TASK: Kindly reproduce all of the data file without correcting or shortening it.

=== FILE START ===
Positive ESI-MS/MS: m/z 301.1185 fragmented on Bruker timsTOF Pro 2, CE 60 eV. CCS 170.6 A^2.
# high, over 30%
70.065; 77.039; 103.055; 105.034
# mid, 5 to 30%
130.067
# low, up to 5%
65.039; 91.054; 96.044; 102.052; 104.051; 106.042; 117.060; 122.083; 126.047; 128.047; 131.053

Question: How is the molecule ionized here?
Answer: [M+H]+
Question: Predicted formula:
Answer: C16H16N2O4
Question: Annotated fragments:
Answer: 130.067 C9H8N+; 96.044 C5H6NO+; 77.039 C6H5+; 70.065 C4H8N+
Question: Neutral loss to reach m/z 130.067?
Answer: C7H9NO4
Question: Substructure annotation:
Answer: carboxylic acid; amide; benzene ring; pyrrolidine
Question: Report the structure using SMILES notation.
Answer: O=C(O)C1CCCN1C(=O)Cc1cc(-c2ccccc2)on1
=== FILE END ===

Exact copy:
Positive ESI-MS/MS: m/z 301.1185 fragmented on Bruker timsTOF Pro 2, CE 60 eV. CCS 170.6 A^2.
# high, over 30%
70.065; 77.039; 103.055; 105.034
# mid, 5 to 30%
130.067
# low, up to 5%
65.039; 91.054; 96.044; 102.052; 104.051; 106.042; 117.060; 122.083; 126.047; 128.047; 131.053

Question: How is the molecule ionized here?
Answer: [M+H]+
Question: Predicted formula:
Answer: C16H16N2O4
Question: Annotated fragments:
Answer: 130.067 C9H8N+; 96.044 C5H6NO+; 77.039 C6H5+; 70.065 C4H8N+
Question: Neutral loss to reach m/z 130.067?
Answer: C7H9NO4
Question: Substructure annotation:
Answer: carboxylic acid; amide; benzene ring; pyrrolidine
Question: Report the structure using SMILES notation.
Answer: O=C(O)C1CCCN1C(=O)Cc1cc(-c2ccccc2)on1